Feeds

Hubble back in full snapping mode

Returns fetching first image from main camera

Choosing a cloud hosting partner with confidence

The Hubble space telescope yesterday resumed "regular science operations" following the failure of the 'scope's operational Science Instrument Command and Data Handling unit (SIC&DH) back in September and susbsequent coaxing into life of the back-up unit (more details here).

Hubble image of Arp 147. Pic: NASANASA yesterday released the first snap from the Wide Field Planetary Camera 2, which on 27-28 October captured this fetching portrait of "a pair of gravitationally interacting galaxies" dubbed Arp 147.

The agency explains: "The blue ring was most probably formed after the galaxy on the left passed through the galaxy on the right. Just as a pebble thrown into a pond creates an outwardly moving circular wave, a propagating ring of higher density was generated at the point of impact. As this excess density collided with outer material that was moving inward due to the gravitational pull of the two galaxies, shocks and dense gas were produced, stimulating star formation."

While everything appears to be back to normal up on Hubble, the knock-on effect of the SIC&DH failure is that NASA has once again been obliged to postpone the launch date of space shuttle Atlantis STS-125 mission - the final servicing gig to the venerable eye in the sky

Atlantis was due to blast off back in October, but the SIC&DH saga prompted NASA to delay the mission while it booted up the back-up system.

Now, NASA reports it won't be able to meet the revised February 2009 launch date, since it need more time to prepare a new second data handling unit to replace the failed kit. NASA's Astrophysics Division Director, Jon Morse, explained: "We now have done enough analysis of all the things that need to happen with the flight spare unit to know that we cannot be ready for a February launch.

"The February date was an initial estimate, assuming minimal hardware preparations and test durations that are no longer viewed as realistic. We've communicated our assessment to the Space Shuttle Program so it can adjust near-term plans. We will work closely with the Shuttle Program to develop details for a new launch opportunity."

Fans of vintage computer kit will be pleased to learn that the replacement SIC&DH is the same as those currently aboard Hubble. NASA explains: "The Hubble flight spare...has been at Goddard since it was originally delivered as a back-up system in 1991. The unit currently is undergoing testing and examination to identify and correct any problems. That work will continue until mid-December.

"The unit will then undergo environmental assessments that include electro-magnetic interference checks, vibration tests, and extended time in a thermal vacuum chamber. Environmental testing is anticipated to run from mid-December to early March 2009. Final testing will be conducted on the unit, and delivery to NASA's Kennedy Space Center in Florida is expected in early April."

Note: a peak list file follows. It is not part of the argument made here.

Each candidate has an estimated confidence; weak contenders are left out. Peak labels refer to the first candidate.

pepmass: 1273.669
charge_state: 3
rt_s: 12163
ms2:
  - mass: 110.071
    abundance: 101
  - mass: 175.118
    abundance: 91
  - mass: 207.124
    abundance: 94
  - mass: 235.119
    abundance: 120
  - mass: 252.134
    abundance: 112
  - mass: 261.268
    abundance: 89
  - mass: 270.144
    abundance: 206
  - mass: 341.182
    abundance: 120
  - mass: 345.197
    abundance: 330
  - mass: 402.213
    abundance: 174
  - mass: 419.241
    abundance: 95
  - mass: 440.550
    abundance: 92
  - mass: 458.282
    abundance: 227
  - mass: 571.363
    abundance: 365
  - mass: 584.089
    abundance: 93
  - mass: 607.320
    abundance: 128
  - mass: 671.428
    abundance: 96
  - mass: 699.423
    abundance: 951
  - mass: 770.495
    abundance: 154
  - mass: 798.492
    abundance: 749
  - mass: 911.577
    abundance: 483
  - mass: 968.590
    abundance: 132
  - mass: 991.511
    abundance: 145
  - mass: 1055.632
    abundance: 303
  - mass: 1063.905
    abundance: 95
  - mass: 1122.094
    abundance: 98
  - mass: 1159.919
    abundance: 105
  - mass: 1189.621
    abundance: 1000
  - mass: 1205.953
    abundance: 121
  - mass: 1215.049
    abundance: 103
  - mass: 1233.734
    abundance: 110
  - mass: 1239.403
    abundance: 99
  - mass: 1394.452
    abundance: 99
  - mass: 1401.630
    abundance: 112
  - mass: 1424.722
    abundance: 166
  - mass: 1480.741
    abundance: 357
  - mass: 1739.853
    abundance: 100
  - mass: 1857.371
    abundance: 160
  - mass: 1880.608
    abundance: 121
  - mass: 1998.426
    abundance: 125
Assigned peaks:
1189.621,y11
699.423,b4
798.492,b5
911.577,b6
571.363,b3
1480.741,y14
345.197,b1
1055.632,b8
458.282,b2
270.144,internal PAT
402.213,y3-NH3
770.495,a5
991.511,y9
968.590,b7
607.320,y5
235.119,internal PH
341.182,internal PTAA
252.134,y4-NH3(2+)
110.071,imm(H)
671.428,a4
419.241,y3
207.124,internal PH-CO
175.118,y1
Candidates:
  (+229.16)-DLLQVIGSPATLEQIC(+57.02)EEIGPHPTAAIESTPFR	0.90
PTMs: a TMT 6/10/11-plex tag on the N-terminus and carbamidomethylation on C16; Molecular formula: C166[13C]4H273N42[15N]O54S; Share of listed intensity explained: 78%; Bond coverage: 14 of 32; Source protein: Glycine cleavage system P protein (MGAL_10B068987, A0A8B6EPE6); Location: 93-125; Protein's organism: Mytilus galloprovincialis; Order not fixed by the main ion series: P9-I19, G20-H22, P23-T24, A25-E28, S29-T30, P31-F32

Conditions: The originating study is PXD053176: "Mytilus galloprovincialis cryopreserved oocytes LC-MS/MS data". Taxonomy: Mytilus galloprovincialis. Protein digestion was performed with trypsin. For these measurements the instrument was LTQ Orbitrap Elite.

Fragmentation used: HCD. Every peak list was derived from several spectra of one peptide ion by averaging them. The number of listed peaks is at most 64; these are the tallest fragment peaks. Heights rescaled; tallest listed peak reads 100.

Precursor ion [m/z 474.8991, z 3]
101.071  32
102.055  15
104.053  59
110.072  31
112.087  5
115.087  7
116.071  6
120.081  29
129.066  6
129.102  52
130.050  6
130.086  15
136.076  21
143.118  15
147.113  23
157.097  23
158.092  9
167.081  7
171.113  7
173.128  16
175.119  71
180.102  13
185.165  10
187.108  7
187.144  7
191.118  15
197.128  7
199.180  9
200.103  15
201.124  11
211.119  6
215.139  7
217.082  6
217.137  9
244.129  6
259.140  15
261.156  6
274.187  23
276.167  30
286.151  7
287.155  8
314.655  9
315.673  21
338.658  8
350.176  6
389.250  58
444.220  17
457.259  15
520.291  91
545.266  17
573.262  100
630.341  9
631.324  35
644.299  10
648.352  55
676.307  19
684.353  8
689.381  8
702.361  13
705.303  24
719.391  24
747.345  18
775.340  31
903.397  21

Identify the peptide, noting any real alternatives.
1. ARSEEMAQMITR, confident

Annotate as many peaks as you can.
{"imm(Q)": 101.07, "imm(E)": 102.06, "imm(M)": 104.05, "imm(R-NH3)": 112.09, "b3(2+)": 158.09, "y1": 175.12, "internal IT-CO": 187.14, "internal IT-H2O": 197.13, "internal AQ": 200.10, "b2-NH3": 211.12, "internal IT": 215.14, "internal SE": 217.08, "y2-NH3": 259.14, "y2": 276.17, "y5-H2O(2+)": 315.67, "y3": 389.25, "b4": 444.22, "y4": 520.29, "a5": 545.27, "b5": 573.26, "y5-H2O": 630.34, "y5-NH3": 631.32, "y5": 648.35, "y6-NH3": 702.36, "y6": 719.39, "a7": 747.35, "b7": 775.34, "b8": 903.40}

Hubble Program Manager Preston Burch said: "The equipment we are dealing with has a flight-proven design. The original unit on Hubble ran for more than 18 years. We have a lot of spare parts if we encounter problems, and we have most of the same test equipment that was used with the original unit. We also have a lot of experience on our Hubble electrical replica, which uses the engineering model data handling unit." ®

Secure remote control for conventional and virtual desktops

More from The Register

next story
GRAV WAVE DRAMA: 'Big Bang echo' may have been grit on the scanner – boffins
Exit Planet Dust on faster-than-light expansion of universe
Mine Bitcoins with PENCIL and PAPER
Forget Sudoku, crunch SHA-256 algos
SpaceX Dragon cargo truck flies 3D printer to ISS: Clawdown in 3, 2...
Craft berths at space station with supplies, experiments, toys
'This BITE MARK is a SMOKING GUN': Boffins probe ancient assault
Tooth embedded in thigh bone may tell who pulled the trigger
DOLPHINS SMELL MAGNETS – did we hear that right, boffins?
Xavier's School for Gifted Magnetotaceans
Big dinosaur wowed females with its ENORMOUS HOOTER
That's right, Doris, I've got biggest snout in the prehistoric world
Japanese volcano eruption reportedly leaves 31 people presumed dead
Hopes fade of finding survivors on Mount Ontake
That glass of water you just drank? It was OLDER than the SUN
One MEELLION years older. Some of it anyway
Canberra drone team dances a samba in Outback Challenge
CSIRO's 'missing bushwalker' found and watered
prev story

Whitepapers

Forging a new future with identity relationship management
Learn about ForgeRock's next generation IRM platform and how it is designed to empower CEOS's and enterprises to engage with consumers.
Storage capacity and performance optimization at Mizuno USA
Mizuno USA turn to Tegile storage technology to solve both their SAN and backup issues.
The next step in data security
With recent increased privacy concerns and computers becoming more powerful, the chance of hackers being able to crack smaller-sized RSA keys increases.
Security for virtualized datacentres
Legacy security solutions are inefficient due to the architectural differences between physical and virtual environments.
A strategic approach to identity relationship management
ForgeRock commissioned Forrester to evaluate companies’ IAM practices and requirements when it comes to customer-facing scenarios versus employee-facing ones.